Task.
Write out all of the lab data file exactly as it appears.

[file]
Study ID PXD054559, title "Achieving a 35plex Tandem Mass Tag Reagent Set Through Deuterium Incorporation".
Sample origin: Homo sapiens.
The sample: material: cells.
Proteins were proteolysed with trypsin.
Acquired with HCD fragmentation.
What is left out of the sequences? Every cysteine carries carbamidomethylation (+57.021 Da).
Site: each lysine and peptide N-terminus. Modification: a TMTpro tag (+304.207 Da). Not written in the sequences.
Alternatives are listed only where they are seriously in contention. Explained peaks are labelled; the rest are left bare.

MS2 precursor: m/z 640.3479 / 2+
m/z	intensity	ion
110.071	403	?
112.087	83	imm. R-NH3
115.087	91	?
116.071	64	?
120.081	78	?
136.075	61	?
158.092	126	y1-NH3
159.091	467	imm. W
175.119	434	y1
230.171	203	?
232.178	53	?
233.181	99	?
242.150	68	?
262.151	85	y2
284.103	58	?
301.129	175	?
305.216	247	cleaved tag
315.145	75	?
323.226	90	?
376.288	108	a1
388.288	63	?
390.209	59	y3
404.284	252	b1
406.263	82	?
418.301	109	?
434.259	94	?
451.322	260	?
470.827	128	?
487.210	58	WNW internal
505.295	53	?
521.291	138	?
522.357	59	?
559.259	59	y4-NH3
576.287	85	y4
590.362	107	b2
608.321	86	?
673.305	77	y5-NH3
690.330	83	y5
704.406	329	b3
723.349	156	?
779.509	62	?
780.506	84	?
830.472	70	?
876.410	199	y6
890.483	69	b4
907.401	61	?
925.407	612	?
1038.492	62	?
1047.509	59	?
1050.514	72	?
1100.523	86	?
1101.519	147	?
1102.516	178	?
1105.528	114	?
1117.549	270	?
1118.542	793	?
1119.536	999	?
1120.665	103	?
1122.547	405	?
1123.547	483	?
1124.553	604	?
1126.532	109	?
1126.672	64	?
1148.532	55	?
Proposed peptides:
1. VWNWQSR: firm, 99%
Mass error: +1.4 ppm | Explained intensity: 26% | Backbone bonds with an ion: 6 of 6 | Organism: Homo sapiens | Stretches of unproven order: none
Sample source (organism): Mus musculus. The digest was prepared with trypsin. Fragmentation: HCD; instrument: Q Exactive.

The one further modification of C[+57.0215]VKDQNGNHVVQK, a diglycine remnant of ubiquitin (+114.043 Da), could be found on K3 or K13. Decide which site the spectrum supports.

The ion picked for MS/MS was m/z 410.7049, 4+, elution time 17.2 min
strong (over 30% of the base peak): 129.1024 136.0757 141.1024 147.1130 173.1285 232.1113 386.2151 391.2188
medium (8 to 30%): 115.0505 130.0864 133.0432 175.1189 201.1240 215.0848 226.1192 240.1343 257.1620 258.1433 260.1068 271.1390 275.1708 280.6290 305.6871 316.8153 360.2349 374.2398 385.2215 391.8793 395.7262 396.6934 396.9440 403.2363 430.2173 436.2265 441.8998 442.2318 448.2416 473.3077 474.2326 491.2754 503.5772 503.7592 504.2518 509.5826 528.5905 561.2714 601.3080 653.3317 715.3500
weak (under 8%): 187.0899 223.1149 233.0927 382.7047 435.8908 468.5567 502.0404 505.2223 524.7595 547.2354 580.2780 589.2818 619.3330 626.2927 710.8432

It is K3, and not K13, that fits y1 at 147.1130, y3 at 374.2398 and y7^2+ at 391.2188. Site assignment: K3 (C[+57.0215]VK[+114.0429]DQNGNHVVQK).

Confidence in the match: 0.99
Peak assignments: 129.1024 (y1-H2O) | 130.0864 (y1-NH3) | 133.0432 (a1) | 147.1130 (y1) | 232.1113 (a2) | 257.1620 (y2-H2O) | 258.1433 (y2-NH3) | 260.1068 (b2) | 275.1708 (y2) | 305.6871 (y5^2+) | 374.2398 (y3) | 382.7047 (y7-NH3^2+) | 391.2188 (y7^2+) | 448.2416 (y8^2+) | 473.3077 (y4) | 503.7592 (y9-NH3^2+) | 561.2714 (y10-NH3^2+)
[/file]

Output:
Study ID PXD054559, title "Achieving a 35plex Tandem Mass Tag Reagent Set Through Deuterium Incorporation".
Sample origin: Homo sapiens.
The sample: material: cells.
Proteins were proteolysed with trypsin.
Acquired with HCD fragmentation.
What is left out of the sequences? Every cysteine carries carbamidomethylation (+57.021 Da).
Site: each lysine and peptide N-terminus. Modification: a TMTpro tag (+304.207 Da). Not written in the sequences.
Alternatives are listed only where they are seriously in contention. Explained peaks are labelled; the rest are left bare.

MS2 precursor: m/z 640.3479 / 2+
m/z	intensity	ion
110.071	403	?
112.087	83	imm. R-NH3
115.087	91	?
116.071	64	?
120.081	78	?
136.075	61	?
158.092	126	y1-NH3
159.091	467	imm. W
175.119	434	y1
230.171	203	?
232.178	53	?
233.181	99	?
242.150	68	?
262.151	85	y2
284.103	58	?
301.129	175	?
305.216	247	cleaved tag
315.145	75	?
323.226	90	?
376.288	108	a1
388.288	63	?
390.209	59	y3
404.284	252	b1
406.263	82	?
418.301	109	?
434.259	94	?
451.322	260	?
470.827	128	?
487.210	58	WNW internal
505.295	53	?
521.291	138	?
522.357	59	?
559.259	59	y4-NH3
576.287	85	y4
590.362	107	b2
608.321	86	?
673.305	77	y5-NH3
690.330	83	y5
704.406	329	b3
723.349	156	?
779.509	62	?
780.506	84	?
830.472	70	?
876.410	199	y6
890.483	69	b4
907.401	61	?
925.407	612	?
1038.492	62	?
1047.509	59	?
1050.514	72	?
1100.523	86	?
1101.519	147	?
1102.516	178	?
1105.528	114	?
1117.549	270	?
1118.542	793	?
1119.536	999	?
1120.665	103	?
1122.547	405	?
1123.547	483	?
1124.553	604	?
1126.532	109	?
1126.672	64	?
1148.532	55	?
Proposed peptides:
1. VWNWQSR: firm, 99%
Mass error: +1.4 ppm | Explained intensity: 26% | Backbone bonds with an ion: 6 of 6 | Organism: Homo sapiens | Stretches of unproven order: none
Sample source (organism): Mus musculus. The digest was prepared with trypsin. Fragmentation: HCD; instrument: Q Exactive.

The one further modification of C[+57.0215]VKDQNGNHVVQK, a diglycine remnant of ubiquitin (+114.043 Da), could be found on K3 or K13. Decide which site the spectrum supports.

The ion picked for MS/MS was m/z 410.7049, 4+, elution time 17.2 min
strong (over 30% of the base peak): 129.1024 136.0757 141.1024 147.1130 173.1285 232.1113 386.2151 391.2188
medium (8 to 30%): 115.0505 130.0864 133.0432 175.1189 201.1240 215.0848 226.1192 240.1343 257.1620 258.1433 260.1068 271.1390 275.1708 280.6290 305.6871 316.8153 360.2349 374.2398 385.2215 391.8793 395.7262 396.6934 396.9440 403.2363 430.2173 436.2265 441.8998 442.2318 448.2416 473.3077 474.2326 491.2754 503.5772 503.7592 504.2518 509.5826 528.5905 561.2714 601.3080 653.3317 715.3500
weak (under 8%): 187.0899 223.1149 233.0927 382.7047 435.8908 468.5567 502.0404 505.2223 524.7595 547.2354 580.2780 589.2818 619.3330 626.2927 710.8432

It is K3, and not K13, that fits y1 at 147.1130, y3 at 374.2398 and y7^2+ at 391.2188. Site assignment: K3 (C[+57.0215]VK[+114.0429]DQNGNHVVQK).

Confidence in the match: 0.99
Peak assignments: 129.1024 (y1-H2O) | 130.0864 (y1-NH3) | 133.0432 (a1) | 147.1130 (y1) | 232.1113 (a2) | 257.1620 (y2-H2O) | 258.1433 (y2-NH3) | 260.1068 (b2) | 275.1708 (y2) | 305.6871 (y5^2+) | 374.2398 (y3) | 382.7047 (y7-NH3^2+) | 391.2188 (y7^2+) | 448.2416 (y8^2+) | 473.3077 (y4) | 503.7592 (y9-NH3^2+) | 561.2714 (y10-NH3^2+)